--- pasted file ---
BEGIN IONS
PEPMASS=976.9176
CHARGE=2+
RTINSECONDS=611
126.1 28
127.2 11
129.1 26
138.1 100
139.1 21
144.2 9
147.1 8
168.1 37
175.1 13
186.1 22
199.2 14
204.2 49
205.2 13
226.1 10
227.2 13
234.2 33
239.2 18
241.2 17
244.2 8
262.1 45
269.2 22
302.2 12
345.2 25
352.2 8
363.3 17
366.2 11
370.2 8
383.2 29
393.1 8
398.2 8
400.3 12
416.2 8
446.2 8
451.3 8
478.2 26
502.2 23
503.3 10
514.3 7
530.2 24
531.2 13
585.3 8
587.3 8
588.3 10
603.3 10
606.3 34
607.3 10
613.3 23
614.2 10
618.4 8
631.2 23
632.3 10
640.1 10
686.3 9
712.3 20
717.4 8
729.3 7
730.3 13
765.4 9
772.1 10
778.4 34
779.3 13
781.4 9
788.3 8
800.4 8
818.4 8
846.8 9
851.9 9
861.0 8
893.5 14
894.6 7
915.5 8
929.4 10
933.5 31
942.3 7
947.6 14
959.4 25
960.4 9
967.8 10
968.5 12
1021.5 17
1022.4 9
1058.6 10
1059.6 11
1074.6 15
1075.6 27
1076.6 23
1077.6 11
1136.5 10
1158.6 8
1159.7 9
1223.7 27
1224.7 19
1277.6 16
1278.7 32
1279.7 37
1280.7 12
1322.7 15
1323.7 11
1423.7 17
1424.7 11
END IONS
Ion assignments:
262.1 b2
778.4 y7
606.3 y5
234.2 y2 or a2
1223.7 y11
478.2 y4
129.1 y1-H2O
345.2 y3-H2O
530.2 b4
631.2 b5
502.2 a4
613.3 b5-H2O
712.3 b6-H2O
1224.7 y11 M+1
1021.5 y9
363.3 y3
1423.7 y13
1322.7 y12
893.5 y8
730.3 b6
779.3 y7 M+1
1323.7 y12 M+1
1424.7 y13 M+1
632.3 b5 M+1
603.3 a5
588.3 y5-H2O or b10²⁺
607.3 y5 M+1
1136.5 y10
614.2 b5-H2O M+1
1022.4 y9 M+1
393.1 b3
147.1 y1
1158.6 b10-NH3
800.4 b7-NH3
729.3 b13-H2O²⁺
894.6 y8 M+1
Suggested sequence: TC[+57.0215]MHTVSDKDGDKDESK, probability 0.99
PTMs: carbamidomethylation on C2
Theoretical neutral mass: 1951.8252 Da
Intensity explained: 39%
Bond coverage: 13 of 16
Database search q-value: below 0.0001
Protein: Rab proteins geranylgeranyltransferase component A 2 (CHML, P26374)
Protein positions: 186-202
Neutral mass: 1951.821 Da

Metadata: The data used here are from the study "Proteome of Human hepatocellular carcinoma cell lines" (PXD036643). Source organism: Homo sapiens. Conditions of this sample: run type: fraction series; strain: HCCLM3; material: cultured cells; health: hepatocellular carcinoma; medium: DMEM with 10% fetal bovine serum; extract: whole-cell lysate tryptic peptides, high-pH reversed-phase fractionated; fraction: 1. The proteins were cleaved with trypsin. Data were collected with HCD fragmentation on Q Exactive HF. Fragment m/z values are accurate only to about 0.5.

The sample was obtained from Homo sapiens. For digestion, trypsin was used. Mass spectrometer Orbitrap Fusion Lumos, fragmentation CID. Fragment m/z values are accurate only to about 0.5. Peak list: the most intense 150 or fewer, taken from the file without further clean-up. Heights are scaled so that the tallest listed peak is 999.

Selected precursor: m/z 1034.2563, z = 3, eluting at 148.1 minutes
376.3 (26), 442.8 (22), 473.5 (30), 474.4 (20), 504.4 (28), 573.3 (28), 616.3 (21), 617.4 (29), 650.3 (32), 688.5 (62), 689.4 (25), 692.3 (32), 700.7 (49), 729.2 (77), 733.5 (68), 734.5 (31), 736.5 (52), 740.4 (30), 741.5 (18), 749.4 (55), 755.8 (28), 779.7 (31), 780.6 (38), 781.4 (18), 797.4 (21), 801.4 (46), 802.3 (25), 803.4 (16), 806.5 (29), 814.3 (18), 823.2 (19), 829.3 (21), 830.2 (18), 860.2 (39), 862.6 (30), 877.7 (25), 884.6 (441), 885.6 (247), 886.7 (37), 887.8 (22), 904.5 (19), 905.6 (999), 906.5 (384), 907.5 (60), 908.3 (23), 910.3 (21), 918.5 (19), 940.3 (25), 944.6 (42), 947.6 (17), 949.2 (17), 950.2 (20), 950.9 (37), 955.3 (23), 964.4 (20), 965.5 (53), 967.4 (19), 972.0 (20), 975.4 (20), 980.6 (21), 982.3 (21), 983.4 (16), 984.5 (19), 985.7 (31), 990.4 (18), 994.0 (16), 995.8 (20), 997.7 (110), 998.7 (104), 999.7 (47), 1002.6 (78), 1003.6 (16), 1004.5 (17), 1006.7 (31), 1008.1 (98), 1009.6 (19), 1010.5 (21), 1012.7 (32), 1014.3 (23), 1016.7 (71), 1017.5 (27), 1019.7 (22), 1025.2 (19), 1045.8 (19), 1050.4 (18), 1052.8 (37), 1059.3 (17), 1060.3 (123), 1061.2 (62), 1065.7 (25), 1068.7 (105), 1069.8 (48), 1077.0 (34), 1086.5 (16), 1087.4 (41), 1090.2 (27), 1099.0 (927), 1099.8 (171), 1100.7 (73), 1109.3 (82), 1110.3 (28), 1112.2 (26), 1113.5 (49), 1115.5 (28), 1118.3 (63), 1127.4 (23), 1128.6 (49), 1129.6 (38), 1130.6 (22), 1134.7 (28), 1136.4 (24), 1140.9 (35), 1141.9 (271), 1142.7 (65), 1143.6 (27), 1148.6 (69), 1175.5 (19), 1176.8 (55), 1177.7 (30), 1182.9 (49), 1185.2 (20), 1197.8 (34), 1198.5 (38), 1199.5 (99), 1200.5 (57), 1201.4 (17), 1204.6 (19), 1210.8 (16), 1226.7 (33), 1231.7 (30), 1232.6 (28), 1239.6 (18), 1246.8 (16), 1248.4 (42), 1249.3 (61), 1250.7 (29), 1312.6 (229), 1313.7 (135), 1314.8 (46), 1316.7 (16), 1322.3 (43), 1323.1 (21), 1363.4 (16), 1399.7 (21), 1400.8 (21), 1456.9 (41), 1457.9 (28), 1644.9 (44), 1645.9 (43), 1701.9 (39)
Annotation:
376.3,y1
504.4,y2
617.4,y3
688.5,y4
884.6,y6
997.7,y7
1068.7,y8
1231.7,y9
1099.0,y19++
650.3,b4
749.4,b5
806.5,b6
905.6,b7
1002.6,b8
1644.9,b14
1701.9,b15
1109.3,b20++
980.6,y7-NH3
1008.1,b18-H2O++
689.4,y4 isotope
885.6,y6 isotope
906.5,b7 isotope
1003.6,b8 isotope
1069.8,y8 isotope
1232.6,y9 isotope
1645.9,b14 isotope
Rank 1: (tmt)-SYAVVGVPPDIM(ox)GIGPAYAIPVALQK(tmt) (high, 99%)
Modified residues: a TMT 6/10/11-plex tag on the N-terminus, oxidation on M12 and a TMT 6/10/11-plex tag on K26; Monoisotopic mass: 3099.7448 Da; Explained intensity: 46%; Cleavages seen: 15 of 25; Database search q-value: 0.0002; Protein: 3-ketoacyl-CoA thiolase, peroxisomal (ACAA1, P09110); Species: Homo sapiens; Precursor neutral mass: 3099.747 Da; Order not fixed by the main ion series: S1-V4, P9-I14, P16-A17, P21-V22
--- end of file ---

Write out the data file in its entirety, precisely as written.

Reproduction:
BEGIN IONS
PEPMASS=976.9176
CHARGE=2+
RTINSECONDS=611
126.1 28
127.2 11
129.1 26
138.1 100
139.1 21
144.2 9
147.1 8
168.1 37
175.1 13
186.1 22
199.2 14
204.2 49
205.2 13
226.1 10
227.2 13
234.2 33
239.2 18
241.2 17
244.2 8
262.1 45
269.2 22
302.2 12
345.2 25
352.2 8
363.3 17
366.2 11
370.2 8
383.2 29
393.1 8
398.2 8
400.3 12
416.2 8
446.2 8
451.3 8
478.2 26
502.2 23
503.3 10
514.3 7
530.2 24
531.2 13
585.3 8
587.3 8
588.3 10
603.3 10
606.3 34
607.3 10
613.3 23
614.2 10
618.4 8
631.2 23
632.3 10
640.1 10
686.3 9
712.3 20
717.4 8
729.3 7
730.3 13
765.4 9
772.1 10
778.4 34
779.3 13
781.4 9
788.3 8
800.4 8
818.4 8
846.8 9
851.9 9
861.0 8
893.5 14
894.6 7
915.5 8
929.4 10
933.5 31
942.3 7
947.6 14
959.4 25
960.4 9
967.8 10
968.5 12
1021.5 17
1022.4 9
1058.6 10
1059.6 11
1074.6 15
1075.6 27
1076.6 23
1077.6 11
1136.5 10
1158.6 8
1159.7 9
1223.7 27
1224.7 19
1277.6 16
1278.7 32
1279.7 37
1280.7 12
1322.7 15
1323.7 11
1423.7 17
1424.7 11
END IONS
Ion assignments:
262.1 b2
778.4 y7
606.3 y5
234.2 y2 or a2
1223.7 y11
478.2 y4
129.1 y1-H2O
345.2 y3-H2O
530.2 b4
631.2 b5
502.2 a4
613.3 b5-H2O
712.3 b6-H2O
1224.7 y11 M+1
1021.5 y9
363.3 y3
1423.7 y13
1322.7 y12
893.5 y8
730.3 b6
779.3 y7 M+1
1323.7 y12 M+1
1424.7 y13 M+1
632.3 b5 M+1
603.3 a5
588.3 y5-H2O or b10²⁺
607.3 y5 M+1
1136.5 y10
614.2 b5-H2O M+1
1022.4 y9 M+1
393.1 b3
147.1 y1
1158.6 b10-NH3
800.4 b7-NH3
729.3 b13-H2O²⁺
894.6 y8 M+1
Suggested sequence: TC[+57.0215]MHTVSDKDGDKDESK, probability 0.99
PTMs: carbamidomethylation on C2
Theoretical neutral mass: 1951.8252 Da
Intensity explained: 39%
Bond coverage: 13 of 16
Database search q-value: below 0.0001
Protein: Rab proteins geranylgeranyltransferase component A 2 (CHML, P26374)
Protein positions: 186-202
Neutral mass: 1951.821 Da

Metadata: The data used here are from the study "Proteome of Human hepatocellular carcinoma cell lines" (PXD036643). Source organism: Homo sapiens. Conditions of this sample: run type: fraction series; strain: HCCLM3; material: cultured cells; health: hepatocellular carcinoma; medium: DMEM with 10% fetal bovine serum; extract: whole-cell lysate tryptic peptides, high-pH reversed-phase fractionated; fraction: 1. The proteins were cleaved with trypsin. Data were collected with HCD fragmentation on Q Exactive HF. Fragment m/z values are accurate only to about 0.5.

The sample was obtained from Homo sapiens. For digestion, trypsin was used. Mass spectrometer Orbitrap Fusion Lumos, fragmentation CID. Fragment m/z values are accurate only to about 0.5. Peak list: the most intense 150 or fewer, taken from the file without further clean-up. Heights are scaled so that the tallest listed peak is 999.

Selected precursor: m/z 1034.2563, z = 3, eluting at 148.1 minutes
376.3 (26), 442.8 (22), 473.5 (30), 474.4 (20), 504.4 (28), 573.3 (28), 616.3 (21), 617.4 (29), 650.3 (32), 688.5 (62), 689.4 (25), 692.3 (32), 700.7 (49), 729.2 (77), 733.5 (68), 734.5 (31), 736.5 (52), 740.4 (30), 741.5 (18), 749.4 (55), 755.8 (28), 779.7 (31), 780.6 (38), 781.4 (18), 797.4 (21), 801.4 (46), 802.3 (25), 803.4 (16), 806.5 (29), 814.3 (18), 823.2 (19), 829.3 (21), 830.2 (18), 860.2 (39), 862.6 (30), 877.7 (25), 884.6 (441), 885.6 (247), 886.7 (37), 887.8 (22), 904.5 (19), 905.6 (999), 906.5 (384), 907.5 (60), 908.3 (23), 910.3 (21), 918.5 (19), 940.3 (25), 944.6 (42), 947.6 (17), 949.2 (17), 950.2 (20), 950.9 (37), 955.3 (23), 964.4 (20), 965.5 (53), 967.4 (19), 972.0 (20), 975.4 (20), 980.6 (21), 982.3 (21), 983.4 (16), 984.5 (19), 985.7 (31), 990.4 (18), 994.0 (16), 995.8 (20), 997.7 (110), 998.7 (104), 999.7 (47), 1002.6 (78), 1003.6 (16), 1004.5 (17), 1006.7 (31), 1008.1 (98), 1009.6 (19), 1010.5 (21), 1012.7 (32), 1014.3 (23), 1016.7 (71), 1017.5 (27), 1019.7 (22), 1025.2 (19), 1045.8 (19), 1050.4 (18), 1052.8 (37), 1059.3 (17), 1060.3 (123), 1061.2 (62), 1065.7 (25), 1068.7 (105), 1069.8 (48), 1077.0 (34), 1086.5 (16), 1087.4 (41), 1090.2 (27), 1099.0 (927), 1099.8 (171), 1100.7 (73), 1109.3 (82), 1110.3 (28), 1112.2 (26), 1113.5 (49), 1115.5 (28), 1118.3 (63), 1127.4 (23), 1128.6 (49), 1129.6 (38), 1130.6 (22), 1134.7 (28), 1136.4 (24), 1140.9 (35), 1141.9 (271), 1142.7 (65), 1143.6 (27), 1148.6 (69), 1175.5 (19), 1176.8 (55), 1177.7 (30), 1182.9 (49), 1185.2 (20), 1197.8 (34), 1198.5 (38), 1199.5 (99), 1200.5 (57), 1201.4 (17), 1204.6 (19), 1210.8 (16), 1226.7 (33), 1231.7 (30), 1232.6 (28), 1239.6 (18), 1246.8 (16), 1248.4 (42), 1249.3 (61), 1250.7 (29), 1312.6 (229), 1313.7 (135), 1314.8 (46), 1316.7 (16), 1322.3 (43), 1323.1 (21), 1363.4 (16), 1399.7 (21), 1400.8 (21), 1456.9 (41), 1457.9 (28), 1644.9 (44), 1645.9 (43), 1701.9 (39)
Annotation:
376.3,y1
504.4,y2
617.4,y3
688.5,y4
884.6,y6
997.7,y7
1068.7,y8
1231.7,y9
1099.0,y19++
650.3,b4
749.4,b5
806.5,b6
905.6,b7
1002.6,b8
1644.9,b14
1701.9,b15
1109.3,b20++
980.6,y7-NH3
1008.1,b18-H2O++
689.4,y4 isotope
885.6,y6 isotope
906.5,b7 isotope
1003.6,b8 isotope
1069.8,y8 isotope
1232.6,y9 isotope
1645.9,b14 isotope
Rank 1: (tmt)-SYAVVGVPPDIM(ox)GIGPAYAIPVALQK(tmt) (high, 99%)
Modified residues: a TMT 6/10/11-plex tag on the N-terminus, oxidation on M12 and a TMT 6/10/11-plex tag on K26; Monoisotopic mass: 3099.7448 Da; Explained intensity: 46%; Cleavages seen: 15 of 25; Database search q-value: 0.0002; Protein: 3-ketoacyl-CoA thiolase, peroxisomal (ACAA1, P09110); Species: Homo sapiens; Precursor neutral mass: 3099.747 Da; Order not fixed by the main ion series: S1-V4, P9-I14, P16-A17, P21-V22